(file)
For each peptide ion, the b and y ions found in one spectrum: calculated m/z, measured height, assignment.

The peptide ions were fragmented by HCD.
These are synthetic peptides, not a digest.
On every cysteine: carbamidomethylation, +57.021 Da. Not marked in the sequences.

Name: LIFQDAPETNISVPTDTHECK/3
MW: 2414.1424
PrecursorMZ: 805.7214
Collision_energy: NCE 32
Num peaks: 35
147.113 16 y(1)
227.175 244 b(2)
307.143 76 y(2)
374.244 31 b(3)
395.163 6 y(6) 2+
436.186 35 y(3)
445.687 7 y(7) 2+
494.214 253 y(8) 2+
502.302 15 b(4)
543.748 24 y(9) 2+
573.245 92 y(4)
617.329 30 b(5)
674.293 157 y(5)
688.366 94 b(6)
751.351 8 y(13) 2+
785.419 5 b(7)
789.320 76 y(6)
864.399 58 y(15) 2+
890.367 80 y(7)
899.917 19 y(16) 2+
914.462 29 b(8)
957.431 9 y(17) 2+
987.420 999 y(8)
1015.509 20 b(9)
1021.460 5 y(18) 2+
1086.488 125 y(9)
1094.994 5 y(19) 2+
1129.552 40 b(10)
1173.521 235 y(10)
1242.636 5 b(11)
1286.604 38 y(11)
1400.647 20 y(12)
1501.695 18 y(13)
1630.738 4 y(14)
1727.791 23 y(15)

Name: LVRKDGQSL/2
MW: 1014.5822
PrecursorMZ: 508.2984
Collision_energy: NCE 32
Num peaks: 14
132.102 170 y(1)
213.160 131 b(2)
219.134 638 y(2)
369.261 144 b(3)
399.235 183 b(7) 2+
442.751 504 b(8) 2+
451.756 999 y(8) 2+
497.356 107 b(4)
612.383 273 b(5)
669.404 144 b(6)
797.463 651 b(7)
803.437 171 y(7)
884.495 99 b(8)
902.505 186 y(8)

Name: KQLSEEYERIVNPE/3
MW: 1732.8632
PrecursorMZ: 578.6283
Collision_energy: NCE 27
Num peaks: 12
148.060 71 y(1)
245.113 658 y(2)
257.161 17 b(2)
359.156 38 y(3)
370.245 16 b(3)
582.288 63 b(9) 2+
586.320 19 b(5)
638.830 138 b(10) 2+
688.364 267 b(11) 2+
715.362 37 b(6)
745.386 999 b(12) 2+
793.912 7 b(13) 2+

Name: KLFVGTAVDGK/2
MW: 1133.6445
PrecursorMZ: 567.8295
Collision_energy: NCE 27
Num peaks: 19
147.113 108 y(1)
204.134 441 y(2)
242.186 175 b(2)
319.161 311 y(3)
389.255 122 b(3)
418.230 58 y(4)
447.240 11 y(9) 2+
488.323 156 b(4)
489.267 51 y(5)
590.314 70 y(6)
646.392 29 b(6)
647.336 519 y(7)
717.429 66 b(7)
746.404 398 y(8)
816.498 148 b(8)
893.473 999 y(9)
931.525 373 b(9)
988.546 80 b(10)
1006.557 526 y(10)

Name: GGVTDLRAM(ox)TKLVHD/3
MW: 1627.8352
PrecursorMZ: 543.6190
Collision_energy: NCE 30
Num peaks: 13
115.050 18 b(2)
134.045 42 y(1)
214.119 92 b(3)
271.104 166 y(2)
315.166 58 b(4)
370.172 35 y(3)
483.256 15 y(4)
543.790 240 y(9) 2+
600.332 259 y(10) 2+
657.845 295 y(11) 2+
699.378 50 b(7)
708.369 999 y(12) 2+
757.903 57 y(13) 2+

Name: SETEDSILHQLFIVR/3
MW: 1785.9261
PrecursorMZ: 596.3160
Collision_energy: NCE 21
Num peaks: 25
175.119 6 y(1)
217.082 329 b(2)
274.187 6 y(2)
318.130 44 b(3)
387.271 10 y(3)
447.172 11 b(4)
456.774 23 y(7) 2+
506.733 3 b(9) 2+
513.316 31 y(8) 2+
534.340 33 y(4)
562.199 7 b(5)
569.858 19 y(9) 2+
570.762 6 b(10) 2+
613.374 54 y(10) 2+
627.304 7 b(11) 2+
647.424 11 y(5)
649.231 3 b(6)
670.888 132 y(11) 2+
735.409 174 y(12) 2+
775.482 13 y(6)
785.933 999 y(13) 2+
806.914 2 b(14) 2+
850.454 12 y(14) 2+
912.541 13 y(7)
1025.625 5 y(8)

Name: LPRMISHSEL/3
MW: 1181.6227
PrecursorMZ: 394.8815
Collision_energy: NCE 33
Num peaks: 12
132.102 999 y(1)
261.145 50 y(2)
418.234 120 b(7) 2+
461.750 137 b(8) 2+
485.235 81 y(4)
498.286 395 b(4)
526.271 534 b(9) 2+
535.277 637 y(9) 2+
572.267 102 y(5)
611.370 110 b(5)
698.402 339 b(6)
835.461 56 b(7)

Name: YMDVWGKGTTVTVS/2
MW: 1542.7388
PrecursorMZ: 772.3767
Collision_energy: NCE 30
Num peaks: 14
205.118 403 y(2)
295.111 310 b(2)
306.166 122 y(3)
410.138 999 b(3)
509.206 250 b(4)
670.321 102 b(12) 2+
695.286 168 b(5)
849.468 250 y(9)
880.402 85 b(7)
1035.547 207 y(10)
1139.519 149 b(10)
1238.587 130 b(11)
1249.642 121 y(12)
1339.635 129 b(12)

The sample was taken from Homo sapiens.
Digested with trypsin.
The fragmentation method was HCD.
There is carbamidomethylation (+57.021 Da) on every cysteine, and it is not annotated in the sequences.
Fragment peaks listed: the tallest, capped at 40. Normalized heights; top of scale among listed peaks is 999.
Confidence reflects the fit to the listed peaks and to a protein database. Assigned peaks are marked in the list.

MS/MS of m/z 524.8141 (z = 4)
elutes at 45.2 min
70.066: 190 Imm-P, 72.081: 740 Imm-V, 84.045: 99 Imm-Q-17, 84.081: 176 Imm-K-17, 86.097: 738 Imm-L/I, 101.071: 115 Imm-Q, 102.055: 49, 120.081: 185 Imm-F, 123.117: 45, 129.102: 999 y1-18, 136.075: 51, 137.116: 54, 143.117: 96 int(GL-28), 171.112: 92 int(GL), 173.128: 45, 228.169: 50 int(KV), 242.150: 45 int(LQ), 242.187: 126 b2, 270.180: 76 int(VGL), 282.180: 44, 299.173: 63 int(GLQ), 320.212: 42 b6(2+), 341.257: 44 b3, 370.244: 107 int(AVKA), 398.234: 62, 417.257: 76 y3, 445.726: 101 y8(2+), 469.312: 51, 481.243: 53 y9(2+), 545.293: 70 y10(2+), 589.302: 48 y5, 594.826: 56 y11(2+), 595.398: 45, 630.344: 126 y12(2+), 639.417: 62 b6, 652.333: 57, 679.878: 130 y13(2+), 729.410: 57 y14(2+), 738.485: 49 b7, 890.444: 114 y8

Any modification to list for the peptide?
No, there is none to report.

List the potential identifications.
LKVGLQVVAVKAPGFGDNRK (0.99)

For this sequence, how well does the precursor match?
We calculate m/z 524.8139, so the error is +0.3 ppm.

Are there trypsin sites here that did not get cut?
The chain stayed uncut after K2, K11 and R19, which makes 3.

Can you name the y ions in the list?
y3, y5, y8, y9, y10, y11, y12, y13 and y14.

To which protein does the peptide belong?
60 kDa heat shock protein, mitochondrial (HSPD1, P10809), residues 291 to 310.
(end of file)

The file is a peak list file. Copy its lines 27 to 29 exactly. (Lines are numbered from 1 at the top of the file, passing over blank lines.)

864.399 58 y(15) 2+
890.367 80 y(7)
899.917 19 y(16) 2+